RECIFE, Brazil — Throughout elementary and middle school, Ricardo Pavan Martins remembers reading Joaquim Maria Machado de Assis, one of Brazil’s most famous writers.

So the 29-year-old, who lives in Bauru, was shocked to see a new image of Machado that has gone viral in the country. It shows him with chocolate-brown skin, considerably darker than how he appears in the black-and-white photograph that appears on virtually all of his books and hangs prominently in the Brazilian Academy of Letters.

“I always imagined him as white because this is the default image of most writers,” Martins said. “I am certain that if the skin color of an author so important was at the very least discussed during my experience at school, my black friends would have felt more represented.”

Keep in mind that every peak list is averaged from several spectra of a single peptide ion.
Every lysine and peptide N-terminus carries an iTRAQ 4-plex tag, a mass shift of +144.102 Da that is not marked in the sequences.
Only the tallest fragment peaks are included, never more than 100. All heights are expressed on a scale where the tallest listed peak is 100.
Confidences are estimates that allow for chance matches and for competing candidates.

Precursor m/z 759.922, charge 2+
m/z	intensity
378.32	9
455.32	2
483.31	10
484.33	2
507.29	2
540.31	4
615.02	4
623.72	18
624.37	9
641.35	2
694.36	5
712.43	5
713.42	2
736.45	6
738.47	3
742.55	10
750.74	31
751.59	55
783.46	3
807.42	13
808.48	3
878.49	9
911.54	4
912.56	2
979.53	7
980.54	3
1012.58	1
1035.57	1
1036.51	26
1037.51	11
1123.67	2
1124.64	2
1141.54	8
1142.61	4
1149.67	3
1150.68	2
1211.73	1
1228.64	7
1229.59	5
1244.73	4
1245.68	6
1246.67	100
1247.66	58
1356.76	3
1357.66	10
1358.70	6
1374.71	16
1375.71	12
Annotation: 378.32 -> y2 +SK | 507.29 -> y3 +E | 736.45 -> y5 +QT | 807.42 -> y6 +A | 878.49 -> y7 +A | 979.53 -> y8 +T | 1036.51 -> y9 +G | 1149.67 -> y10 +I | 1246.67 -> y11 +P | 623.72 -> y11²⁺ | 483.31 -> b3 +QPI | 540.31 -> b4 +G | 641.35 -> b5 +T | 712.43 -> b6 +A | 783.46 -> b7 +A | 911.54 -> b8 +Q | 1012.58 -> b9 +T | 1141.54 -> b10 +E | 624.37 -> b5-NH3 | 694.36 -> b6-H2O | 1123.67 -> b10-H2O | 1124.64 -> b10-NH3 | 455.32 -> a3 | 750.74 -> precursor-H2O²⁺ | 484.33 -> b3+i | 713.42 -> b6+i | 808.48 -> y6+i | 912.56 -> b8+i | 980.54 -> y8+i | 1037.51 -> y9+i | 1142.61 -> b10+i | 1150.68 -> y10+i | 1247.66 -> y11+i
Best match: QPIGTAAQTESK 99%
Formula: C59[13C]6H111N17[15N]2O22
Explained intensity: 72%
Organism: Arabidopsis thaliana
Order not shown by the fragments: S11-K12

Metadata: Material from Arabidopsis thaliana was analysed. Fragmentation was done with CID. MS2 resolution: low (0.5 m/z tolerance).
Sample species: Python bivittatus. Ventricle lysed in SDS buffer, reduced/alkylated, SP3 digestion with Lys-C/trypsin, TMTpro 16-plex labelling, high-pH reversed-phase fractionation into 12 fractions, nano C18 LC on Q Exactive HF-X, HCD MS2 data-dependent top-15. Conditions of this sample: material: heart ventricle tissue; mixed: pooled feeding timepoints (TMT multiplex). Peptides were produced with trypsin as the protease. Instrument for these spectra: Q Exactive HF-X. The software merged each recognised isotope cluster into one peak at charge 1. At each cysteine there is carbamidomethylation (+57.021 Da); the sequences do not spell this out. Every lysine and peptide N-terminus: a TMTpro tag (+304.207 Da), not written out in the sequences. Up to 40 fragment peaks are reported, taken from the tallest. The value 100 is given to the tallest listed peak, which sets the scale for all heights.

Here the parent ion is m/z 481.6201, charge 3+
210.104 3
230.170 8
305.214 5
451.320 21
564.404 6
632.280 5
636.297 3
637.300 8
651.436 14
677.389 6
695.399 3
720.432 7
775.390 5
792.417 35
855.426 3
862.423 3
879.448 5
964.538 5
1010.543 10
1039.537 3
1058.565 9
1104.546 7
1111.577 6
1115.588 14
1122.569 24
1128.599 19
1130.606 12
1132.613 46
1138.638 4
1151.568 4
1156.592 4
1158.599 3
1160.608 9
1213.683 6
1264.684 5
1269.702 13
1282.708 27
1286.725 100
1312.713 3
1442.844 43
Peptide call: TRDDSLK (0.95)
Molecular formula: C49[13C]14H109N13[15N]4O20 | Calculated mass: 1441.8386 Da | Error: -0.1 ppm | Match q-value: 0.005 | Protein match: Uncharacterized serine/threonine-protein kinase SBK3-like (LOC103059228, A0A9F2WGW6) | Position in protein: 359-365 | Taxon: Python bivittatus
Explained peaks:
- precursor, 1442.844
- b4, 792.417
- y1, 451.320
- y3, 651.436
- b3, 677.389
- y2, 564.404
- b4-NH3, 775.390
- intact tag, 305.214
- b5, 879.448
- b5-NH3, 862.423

Among Brazilian writers, Machado, who lived from 1839 to 1908, inhabits a unique position. “Dom Casmurro,” his 1899 masterpiece about cuckoldry and jealousy, is required reading at some schools around the country. His name has been lent to streets and subway stops across Brazil. Susan Sontag , Twitter and Instagram, sign up for our newsletter or our literary calendar. And listen to us on the Book Review podcast.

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